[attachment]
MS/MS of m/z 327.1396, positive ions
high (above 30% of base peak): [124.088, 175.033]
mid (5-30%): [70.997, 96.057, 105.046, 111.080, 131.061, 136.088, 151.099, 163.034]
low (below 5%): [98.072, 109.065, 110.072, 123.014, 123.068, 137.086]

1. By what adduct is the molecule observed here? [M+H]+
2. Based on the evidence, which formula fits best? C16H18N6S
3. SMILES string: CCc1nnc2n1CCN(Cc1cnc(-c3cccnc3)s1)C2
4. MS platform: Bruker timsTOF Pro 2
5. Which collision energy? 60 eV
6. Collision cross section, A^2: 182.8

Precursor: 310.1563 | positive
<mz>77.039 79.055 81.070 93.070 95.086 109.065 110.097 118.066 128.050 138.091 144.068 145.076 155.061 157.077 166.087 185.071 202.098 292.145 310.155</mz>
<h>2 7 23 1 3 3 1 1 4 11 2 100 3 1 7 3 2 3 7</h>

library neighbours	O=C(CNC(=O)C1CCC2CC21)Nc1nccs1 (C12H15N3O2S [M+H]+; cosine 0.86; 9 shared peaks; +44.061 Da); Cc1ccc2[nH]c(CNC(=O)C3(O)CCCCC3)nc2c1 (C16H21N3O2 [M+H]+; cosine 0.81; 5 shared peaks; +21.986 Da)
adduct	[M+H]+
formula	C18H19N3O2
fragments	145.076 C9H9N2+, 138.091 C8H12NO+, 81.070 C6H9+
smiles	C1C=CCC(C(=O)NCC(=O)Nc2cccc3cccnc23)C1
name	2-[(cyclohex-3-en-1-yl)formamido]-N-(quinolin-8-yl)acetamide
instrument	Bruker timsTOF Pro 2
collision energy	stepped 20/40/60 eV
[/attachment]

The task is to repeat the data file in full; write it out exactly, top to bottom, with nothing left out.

MS/MS of m/z 327.1396, positive ions
high (above 30% of base peak): [124.088, 175.033]
mid (5-30%): [70.997, 96.057, 105.046, 111.080, 131.061, 136.088, 151.099, 163.034]
low (below 5%): [98.072, 109.065, 110.072, 123.014, 123.068, 137.086]

1. By what adduct is the molecule observed here? [M+H]+
2. Based on the evidence, which formula fits best? C16H18N6S
3. SMILES string: CCc1nnc2n1CCN(Cc1cnc(-c3cccnc3)s1)C2
4. MS platform: Bruker timsTOF Pro 2
5. Which collision energy? 60 eV
6. Collision cross section, A^2: 182.8

Precursor: 310.1563 | positive
<mz>77.039 79.055 81.070 93.070 95.086 109.065 110.097 118.066 128.050 138.091 144.068 145.076 155.061 157.077 166.087 185.071 202.098 292.145 310.155</mz>
<h>2 7 23 1 3 3 1 1 4 11 2 100 3 1 7 3 2 3 7</h>

library neighbours	O=C(CNC(=O)C1CCC2CC21)Nc1nccs1 (C12H15N3O2S [M+H]+; cosine 0.86; 9 shared peaks; +44.061 Da); Cc1ccc2[nH]c(CNC(=O)C3(O)CCCCC3)nc2c1 (C16H21N3O2 [M+H]+; cosine 0.81; 5 shared peaks; +21.986 Da)
adduct	[M+H]+
formula	C18H19N3O2
fragments	145.076 C9H9N2+, 138.091 C8H12NO+, 81.070 C6H9+
smiles	C1C=CCC(C(=O)NCC(=O)Nc2cccc3cccnc23)C1
name	2-[(cyclohex-3-en-1-yl)formamido]-N-(quinolin-8-yl)acetamide
instrument	Bruker timsTOF Pro 2
collision energy	stepped 20/40/60 eV